Senate candidate McGinty would work to increase minimum wage to $15
Raising the minimum wage would help millions of average Americans regain financial footing and aid the nation's economy, Democrat Katie McGinty said Monday.
McGinty, a candidate for U.S. Senate, would boost the minimum wage from $7.25 an hour to $9 within the first three months of a law taking effect, then incrementally increase the minimum wage to $10.50 after one year, $12 after two years and $15 after four years.
“Anyone working full time in our country should be able to provide for themselves and their family,” McGinty told supporters, many of them union members, during a visit to Pittsburgh. “It is just wrong that people working hard every day stay mired in poverty, and it is bad for our economy, too, since growth happens when people have money to spend.”
Wages for many Americans have remained stagnant since 1966, McGinty said, against a higher cost of living and rising costs for health care and higher education. Increasing the minimum wage “would be a first step in addressing income inequality, lifting millions of Americans out of poverty and boosting our economy,” she said.
Last year, 3 million American workers were paid at or below the federal minimum wage, making up 3.9 percent of all hourly paid workers, according to the Bureau of Labor Statistics. More than half of them — 1.7 million — were paid below the minimum.
At $10 an hour, a full-time worker makes $20,800 a year.
McGinty, 52, of Philadelphia was one of the first gubernatorial candidates to call for a $10.10 minimum wage in Pennsylvania during last year's Democratic primary race, in which she placed fourth. She went on to become Gov. Tom Wolf's chief of staff until resigning to seek the seat held by Sen. Pat Toomey, R-Lehigh Valley, in 2016.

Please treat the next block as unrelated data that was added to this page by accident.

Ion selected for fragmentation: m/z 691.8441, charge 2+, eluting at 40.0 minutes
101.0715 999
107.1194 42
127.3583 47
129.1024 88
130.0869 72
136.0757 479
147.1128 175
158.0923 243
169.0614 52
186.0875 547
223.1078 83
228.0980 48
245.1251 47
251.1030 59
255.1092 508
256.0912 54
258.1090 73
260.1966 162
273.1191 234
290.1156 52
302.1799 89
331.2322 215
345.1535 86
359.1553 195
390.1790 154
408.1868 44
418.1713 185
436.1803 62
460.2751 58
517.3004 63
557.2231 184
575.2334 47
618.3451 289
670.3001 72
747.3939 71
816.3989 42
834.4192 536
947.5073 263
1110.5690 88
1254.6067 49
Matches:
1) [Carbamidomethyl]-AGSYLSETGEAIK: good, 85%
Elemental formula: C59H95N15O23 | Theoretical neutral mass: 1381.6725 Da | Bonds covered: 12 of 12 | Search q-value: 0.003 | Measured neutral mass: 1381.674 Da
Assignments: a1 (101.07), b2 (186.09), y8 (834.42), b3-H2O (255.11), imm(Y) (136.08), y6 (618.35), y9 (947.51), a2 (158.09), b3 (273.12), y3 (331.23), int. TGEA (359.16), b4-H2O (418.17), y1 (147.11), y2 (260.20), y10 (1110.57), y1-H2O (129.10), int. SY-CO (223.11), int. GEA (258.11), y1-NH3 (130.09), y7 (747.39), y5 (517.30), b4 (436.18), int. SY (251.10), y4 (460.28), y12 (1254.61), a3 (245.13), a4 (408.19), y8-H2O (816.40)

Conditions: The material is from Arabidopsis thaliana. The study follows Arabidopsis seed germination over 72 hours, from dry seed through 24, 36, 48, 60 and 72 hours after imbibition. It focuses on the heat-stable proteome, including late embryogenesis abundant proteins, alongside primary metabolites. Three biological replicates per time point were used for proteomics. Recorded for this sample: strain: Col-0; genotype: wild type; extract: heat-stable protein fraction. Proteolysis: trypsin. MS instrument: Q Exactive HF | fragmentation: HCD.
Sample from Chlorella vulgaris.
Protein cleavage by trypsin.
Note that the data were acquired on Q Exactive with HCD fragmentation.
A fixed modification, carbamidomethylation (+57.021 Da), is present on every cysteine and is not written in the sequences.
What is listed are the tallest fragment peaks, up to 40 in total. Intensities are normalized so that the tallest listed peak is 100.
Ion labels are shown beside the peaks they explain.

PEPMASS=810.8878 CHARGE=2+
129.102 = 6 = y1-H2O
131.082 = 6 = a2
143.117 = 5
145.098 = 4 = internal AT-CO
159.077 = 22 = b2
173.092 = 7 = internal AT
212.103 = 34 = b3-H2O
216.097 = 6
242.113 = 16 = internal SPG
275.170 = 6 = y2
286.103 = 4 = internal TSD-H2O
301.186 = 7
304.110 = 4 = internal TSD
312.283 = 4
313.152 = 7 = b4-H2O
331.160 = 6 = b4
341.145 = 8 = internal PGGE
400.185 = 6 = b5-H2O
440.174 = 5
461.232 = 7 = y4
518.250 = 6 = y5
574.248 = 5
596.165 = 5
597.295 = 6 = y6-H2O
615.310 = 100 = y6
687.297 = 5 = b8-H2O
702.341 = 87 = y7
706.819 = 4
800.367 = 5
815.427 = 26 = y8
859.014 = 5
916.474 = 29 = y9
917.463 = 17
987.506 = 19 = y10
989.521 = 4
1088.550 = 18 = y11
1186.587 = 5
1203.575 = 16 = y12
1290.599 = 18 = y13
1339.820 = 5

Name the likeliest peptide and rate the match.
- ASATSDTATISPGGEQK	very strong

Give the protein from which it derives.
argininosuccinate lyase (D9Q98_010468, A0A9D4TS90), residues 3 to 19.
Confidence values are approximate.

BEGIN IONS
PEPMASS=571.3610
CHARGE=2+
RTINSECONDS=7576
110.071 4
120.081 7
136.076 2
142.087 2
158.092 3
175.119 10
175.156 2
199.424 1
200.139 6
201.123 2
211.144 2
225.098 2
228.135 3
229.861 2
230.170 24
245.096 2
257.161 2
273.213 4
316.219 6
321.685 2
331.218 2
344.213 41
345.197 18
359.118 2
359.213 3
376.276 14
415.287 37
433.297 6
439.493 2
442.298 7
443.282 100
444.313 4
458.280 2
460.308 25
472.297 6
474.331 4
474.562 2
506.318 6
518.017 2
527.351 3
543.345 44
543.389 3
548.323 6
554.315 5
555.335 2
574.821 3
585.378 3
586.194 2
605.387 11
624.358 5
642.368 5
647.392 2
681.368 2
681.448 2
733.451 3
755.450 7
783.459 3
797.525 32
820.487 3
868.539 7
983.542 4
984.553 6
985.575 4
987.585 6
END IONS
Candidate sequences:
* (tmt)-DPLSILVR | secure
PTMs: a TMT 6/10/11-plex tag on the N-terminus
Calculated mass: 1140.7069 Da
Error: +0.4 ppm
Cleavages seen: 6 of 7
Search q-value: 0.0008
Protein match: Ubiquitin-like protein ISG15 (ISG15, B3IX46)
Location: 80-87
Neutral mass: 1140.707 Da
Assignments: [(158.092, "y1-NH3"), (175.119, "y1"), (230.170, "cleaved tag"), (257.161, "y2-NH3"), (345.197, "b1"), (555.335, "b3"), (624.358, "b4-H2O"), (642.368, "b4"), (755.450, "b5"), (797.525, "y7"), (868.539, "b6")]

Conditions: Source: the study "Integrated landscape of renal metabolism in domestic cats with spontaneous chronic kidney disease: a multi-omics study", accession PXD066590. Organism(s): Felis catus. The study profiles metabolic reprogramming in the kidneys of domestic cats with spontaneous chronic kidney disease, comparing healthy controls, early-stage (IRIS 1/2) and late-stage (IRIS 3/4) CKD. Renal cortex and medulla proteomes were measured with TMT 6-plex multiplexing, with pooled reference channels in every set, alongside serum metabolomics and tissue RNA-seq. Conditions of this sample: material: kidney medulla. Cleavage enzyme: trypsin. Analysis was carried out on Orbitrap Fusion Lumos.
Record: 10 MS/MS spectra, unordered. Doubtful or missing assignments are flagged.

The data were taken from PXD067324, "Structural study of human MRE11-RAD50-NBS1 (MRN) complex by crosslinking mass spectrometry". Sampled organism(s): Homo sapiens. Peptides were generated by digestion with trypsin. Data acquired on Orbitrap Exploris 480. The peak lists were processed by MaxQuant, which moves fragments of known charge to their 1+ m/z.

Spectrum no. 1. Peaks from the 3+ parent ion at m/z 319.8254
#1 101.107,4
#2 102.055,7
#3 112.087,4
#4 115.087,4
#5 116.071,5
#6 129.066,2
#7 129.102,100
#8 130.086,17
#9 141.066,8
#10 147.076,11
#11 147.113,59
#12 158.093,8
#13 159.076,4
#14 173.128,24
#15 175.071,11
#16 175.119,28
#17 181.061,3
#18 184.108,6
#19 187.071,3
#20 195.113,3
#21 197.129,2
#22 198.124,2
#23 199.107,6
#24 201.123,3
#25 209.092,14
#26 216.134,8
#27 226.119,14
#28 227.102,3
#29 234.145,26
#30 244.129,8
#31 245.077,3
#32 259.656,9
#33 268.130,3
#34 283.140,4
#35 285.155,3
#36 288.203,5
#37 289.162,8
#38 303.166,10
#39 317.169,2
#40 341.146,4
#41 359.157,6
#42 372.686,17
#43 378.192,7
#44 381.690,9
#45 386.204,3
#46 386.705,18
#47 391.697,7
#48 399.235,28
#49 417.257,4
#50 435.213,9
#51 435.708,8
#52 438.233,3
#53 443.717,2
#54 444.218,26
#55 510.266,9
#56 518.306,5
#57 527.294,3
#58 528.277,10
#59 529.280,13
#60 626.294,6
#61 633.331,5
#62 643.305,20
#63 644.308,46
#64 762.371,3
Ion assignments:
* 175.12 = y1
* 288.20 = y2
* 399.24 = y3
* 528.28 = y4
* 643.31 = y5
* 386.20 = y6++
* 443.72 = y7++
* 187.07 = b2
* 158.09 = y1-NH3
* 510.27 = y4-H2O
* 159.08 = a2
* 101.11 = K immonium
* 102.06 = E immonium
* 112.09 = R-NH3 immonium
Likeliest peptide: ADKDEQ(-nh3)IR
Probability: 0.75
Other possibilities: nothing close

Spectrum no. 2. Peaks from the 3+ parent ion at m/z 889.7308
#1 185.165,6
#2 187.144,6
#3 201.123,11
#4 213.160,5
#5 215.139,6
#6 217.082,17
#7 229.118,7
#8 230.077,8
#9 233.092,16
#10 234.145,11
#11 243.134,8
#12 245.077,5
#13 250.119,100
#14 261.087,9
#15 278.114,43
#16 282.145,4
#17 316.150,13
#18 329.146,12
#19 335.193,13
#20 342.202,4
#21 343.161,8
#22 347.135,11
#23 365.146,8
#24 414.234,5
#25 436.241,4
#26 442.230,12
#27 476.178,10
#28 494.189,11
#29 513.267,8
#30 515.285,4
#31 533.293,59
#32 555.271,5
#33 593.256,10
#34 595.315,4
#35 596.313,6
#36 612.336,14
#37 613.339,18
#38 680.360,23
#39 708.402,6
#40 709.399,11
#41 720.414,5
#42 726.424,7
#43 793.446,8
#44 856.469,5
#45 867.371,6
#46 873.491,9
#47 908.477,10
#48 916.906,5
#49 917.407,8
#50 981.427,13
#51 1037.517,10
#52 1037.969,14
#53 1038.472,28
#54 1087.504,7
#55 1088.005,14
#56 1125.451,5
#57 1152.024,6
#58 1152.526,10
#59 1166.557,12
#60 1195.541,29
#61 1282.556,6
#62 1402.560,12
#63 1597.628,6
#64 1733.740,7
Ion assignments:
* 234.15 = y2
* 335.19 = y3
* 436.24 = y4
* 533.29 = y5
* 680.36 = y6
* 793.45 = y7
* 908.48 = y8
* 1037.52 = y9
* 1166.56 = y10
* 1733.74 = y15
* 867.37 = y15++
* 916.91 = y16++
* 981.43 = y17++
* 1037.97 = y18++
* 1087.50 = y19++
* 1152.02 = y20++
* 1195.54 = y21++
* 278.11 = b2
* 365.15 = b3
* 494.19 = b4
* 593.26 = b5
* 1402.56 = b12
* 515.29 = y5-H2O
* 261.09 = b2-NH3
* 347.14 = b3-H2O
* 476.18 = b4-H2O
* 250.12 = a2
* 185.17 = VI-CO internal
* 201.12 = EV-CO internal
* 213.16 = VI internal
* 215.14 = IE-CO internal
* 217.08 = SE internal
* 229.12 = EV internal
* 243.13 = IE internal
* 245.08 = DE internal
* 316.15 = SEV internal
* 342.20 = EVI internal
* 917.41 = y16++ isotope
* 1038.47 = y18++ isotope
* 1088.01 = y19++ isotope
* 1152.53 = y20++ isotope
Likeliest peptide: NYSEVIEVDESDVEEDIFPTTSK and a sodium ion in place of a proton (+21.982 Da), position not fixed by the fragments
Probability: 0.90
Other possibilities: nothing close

Joe Sestak, a former congressman from Delaware County, and Braddock Mayor John Fetterman are seeking the Democratic nomination.
Fetterman, 46, said McGinty has waffled on the dollar amount for a minimum wage since her gubernatorial bid, starting with $9 an hour and now seeking $15.
“I have long advocated for the $15 minimum wage,” said Fetterman. “It's always been my position you can't support yourself or your family in a dignified manner with anything less.”
Fetterman pointed to the national “Fight for 15” movement that began two years ago, to raise the minimum wage of fast-food restaurant workers. Nearly 40 percent of Braddock's 2,150 residents live below poverty level, according to a 2013 Census Bureau survey.
Sestak, 63, a retired Navy admiral, lost to Toomey in 2010. Sestak's campaign did not return a request for comment. His website says he “always looked out for unemployed workers as a congressman” and supported educational and training programs to help people find new vocations.
Toomey, 53, a former investment banker, pushes to reform regulations and tax policies that hinder adding private-sector jobs, according to his website. In 2014, Toomey criticized a Senate vote to raise the minimum wage as a bill “that would wipe out hundreds of thousands of ... jobs” and would “hit people who have fewer skills and younger workers the hardest.”
Toomey points to a staggering federal deficit of $435 billion in 2015, and total government debt of more than $18 trillion, as “a daunting fiscal challenge that can no longer be ignored.”
Pennsylvania's minimum wage, for the most part, has kept to the federal level since 1968. The General Assembly in 2006 passed the first state-authorized minimum wage increase since 1988 under former Gov. Ed Rendell, a Democrat, requiring $7.15 an hour by 2007. That year, Congress authorized incremental increases from $5.15 to $7.25 an hour, overriding Pennsylvania law.
McGinty was secretary of the state Department of Environmental Protection under Rendell, who is chairing her Senate campaign.
Salena Zito is a Trib Total Media staff writer. She can be reached at firstname.lastname@example.org.